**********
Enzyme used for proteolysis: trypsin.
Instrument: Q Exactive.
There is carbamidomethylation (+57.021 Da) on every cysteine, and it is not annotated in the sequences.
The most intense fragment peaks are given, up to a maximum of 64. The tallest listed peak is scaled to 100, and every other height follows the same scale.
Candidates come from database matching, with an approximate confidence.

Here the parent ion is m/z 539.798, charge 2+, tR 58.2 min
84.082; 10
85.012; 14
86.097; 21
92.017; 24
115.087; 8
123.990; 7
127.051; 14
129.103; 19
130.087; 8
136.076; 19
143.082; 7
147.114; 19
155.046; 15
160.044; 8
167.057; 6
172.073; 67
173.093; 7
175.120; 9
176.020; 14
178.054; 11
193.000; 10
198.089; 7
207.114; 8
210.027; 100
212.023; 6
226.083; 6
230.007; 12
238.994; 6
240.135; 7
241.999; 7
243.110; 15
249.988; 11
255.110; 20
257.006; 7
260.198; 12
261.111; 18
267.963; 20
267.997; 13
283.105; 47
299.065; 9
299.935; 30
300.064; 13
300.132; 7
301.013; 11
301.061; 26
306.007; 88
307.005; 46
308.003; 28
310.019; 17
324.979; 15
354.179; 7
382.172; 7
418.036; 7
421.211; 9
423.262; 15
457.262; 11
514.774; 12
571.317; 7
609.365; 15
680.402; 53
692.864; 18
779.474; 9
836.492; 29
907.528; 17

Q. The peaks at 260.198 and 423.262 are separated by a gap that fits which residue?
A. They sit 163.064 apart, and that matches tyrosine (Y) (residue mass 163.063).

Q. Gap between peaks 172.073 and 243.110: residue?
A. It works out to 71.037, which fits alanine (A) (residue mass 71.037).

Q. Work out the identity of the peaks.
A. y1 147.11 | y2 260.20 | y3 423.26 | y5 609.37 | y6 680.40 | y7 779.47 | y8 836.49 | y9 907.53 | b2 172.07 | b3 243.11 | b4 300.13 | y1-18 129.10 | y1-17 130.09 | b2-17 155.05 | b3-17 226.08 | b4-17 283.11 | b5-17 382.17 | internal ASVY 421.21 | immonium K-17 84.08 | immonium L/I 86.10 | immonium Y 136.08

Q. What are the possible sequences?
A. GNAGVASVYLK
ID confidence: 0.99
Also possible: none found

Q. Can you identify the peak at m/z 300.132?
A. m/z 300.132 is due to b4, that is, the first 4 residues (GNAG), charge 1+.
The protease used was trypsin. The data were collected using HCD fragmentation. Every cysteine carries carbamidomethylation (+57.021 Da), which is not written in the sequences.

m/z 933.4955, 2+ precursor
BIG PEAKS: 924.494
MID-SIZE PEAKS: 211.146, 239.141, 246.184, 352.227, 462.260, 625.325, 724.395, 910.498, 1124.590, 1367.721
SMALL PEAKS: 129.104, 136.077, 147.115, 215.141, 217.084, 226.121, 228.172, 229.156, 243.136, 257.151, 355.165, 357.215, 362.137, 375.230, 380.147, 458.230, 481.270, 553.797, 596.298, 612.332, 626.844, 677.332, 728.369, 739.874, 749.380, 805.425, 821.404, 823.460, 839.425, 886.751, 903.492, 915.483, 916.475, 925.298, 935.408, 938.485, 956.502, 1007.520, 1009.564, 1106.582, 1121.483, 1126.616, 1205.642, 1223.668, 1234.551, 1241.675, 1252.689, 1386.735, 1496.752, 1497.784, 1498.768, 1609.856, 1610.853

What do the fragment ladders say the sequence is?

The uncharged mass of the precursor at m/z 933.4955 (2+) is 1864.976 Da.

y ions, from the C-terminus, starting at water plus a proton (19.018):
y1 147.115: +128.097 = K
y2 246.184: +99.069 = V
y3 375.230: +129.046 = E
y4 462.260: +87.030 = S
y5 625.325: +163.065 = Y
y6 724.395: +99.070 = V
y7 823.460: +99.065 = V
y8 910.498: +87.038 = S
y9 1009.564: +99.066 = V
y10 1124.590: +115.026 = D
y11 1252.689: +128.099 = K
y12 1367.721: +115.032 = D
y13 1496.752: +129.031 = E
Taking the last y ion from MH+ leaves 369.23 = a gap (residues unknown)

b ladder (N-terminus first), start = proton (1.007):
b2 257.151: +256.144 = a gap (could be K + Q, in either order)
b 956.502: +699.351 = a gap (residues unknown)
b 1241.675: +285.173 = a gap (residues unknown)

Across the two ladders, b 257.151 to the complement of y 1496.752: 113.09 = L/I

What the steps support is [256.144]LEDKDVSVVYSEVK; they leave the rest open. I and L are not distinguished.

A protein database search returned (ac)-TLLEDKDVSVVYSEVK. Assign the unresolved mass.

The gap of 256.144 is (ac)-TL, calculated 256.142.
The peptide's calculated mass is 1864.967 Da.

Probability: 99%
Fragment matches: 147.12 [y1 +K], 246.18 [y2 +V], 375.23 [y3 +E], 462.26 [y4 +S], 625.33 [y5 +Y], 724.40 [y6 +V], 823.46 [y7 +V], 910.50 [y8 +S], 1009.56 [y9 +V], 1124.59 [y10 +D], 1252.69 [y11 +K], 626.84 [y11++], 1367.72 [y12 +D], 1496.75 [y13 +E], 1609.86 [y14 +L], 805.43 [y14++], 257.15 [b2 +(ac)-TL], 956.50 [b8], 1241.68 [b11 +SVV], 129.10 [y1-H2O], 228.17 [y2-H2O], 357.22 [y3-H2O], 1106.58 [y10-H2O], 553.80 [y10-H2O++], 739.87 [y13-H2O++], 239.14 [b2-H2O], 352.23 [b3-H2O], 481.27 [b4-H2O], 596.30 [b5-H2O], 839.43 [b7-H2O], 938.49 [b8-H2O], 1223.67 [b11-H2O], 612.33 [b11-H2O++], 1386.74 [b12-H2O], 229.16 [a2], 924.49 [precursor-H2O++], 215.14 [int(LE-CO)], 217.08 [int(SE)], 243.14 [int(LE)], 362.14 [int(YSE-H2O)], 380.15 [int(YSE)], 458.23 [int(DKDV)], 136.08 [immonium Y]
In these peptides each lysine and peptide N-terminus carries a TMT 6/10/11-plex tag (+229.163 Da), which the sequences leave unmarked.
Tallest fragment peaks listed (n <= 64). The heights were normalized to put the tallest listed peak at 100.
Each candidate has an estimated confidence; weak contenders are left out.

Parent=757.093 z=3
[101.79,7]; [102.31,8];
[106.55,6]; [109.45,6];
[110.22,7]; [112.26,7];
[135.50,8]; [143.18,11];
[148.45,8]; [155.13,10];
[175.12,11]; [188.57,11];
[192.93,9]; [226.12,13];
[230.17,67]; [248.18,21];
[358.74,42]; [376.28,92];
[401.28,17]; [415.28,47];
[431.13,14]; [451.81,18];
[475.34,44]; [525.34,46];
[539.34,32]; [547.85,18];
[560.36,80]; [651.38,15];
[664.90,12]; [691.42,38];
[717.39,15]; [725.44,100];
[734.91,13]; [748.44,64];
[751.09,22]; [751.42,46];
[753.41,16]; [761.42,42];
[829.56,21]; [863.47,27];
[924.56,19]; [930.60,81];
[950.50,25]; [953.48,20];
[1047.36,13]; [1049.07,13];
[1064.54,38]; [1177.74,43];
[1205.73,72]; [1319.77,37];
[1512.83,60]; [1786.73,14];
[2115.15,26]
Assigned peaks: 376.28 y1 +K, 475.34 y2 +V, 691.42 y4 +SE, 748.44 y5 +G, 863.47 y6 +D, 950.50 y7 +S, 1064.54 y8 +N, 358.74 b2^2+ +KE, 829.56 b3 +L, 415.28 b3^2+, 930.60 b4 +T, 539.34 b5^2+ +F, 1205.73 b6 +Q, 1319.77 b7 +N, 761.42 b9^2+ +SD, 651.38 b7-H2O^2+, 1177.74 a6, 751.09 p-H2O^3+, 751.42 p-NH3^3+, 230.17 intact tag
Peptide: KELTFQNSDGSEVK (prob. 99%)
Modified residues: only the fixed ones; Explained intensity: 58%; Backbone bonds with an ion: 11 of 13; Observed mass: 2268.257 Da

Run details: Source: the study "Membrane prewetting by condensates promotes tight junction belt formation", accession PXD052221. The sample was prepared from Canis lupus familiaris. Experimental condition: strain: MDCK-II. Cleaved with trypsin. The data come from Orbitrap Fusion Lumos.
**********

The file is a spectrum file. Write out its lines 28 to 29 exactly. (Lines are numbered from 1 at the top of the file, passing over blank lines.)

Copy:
198.089; 7
207.114; 8